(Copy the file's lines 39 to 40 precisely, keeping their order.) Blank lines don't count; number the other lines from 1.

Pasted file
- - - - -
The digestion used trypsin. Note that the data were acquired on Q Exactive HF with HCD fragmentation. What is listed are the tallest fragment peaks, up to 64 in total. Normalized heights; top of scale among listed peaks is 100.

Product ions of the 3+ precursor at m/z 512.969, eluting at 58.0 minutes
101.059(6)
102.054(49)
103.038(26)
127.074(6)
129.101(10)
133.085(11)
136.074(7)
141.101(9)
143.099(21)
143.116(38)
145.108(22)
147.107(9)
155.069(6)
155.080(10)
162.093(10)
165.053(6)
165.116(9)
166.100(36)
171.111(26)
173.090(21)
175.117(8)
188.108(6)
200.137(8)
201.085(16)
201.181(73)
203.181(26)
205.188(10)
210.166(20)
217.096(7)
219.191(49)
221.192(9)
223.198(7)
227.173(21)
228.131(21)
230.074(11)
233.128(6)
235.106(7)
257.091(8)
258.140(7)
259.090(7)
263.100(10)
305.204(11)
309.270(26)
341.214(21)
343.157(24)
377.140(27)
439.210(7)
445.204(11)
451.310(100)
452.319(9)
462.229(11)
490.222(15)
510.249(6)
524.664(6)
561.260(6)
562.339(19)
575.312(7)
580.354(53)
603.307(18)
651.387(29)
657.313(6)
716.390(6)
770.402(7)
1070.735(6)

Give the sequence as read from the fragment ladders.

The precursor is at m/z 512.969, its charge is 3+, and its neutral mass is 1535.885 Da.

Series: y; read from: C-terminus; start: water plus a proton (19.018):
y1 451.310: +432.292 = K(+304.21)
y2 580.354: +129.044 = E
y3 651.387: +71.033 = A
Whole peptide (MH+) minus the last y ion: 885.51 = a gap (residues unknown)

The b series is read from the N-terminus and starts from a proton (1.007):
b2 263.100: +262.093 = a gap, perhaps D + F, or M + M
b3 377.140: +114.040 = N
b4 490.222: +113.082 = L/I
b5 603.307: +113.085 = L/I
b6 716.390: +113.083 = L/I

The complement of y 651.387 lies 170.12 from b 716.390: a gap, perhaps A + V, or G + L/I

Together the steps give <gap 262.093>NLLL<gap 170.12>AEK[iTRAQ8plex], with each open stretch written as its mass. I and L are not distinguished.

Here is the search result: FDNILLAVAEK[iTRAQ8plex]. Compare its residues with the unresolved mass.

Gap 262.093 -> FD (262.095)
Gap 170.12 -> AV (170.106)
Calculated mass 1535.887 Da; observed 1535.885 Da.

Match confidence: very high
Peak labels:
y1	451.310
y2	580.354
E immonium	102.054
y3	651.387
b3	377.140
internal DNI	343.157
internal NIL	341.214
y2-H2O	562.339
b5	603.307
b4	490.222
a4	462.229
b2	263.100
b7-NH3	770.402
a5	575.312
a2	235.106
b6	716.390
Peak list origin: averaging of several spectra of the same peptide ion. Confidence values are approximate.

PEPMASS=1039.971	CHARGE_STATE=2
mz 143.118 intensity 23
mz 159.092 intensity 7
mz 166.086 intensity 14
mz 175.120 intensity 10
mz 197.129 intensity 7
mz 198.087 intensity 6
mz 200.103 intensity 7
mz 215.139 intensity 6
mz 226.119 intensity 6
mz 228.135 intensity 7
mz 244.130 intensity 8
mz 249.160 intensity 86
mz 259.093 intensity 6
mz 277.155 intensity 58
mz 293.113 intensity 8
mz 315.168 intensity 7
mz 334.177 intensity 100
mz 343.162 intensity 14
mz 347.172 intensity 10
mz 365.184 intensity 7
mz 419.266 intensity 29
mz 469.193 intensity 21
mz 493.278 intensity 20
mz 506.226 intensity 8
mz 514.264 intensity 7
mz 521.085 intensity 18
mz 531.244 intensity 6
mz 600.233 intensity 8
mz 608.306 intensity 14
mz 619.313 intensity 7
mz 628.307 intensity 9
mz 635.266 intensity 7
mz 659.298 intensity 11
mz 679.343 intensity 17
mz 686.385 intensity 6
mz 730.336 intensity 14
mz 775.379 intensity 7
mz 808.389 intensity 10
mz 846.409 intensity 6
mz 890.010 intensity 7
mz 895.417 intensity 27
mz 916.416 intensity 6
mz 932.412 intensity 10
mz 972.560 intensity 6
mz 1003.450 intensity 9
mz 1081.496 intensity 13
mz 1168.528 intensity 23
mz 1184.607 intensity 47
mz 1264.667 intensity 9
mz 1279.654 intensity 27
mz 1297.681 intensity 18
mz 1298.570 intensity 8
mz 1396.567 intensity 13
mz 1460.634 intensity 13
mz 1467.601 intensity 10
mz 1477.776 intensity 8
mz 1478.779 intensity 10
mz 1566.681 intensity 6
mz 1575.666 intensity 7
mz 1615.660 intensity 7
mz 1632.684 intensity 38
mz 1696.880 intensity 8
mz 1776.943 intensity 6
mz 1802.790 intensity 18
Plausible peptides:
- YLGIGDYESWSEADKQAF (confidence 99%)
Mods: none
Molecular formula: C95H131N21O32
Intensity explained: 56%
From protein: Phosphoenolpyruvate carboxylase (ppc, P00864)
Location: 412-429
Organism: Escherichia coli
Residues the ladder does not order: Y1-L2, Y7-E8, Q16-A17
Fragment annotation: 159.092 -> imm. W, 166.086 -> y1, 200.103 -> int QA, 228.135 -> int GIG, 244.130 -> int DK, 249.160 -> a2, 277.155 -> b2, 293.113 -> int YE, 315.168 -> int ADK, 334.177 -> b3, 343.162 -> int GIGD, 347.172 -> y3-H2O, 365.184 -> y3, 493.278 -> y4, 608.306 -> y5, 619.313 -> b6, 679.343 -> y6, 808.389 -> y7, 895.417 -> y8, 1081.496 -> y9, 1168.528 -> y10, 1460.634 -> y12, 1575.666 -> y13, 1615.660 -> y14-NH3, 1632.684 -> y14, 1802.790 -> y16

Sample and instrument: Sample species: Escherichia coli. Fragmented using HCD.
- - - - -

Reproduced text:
235.106(7)
257.091(8)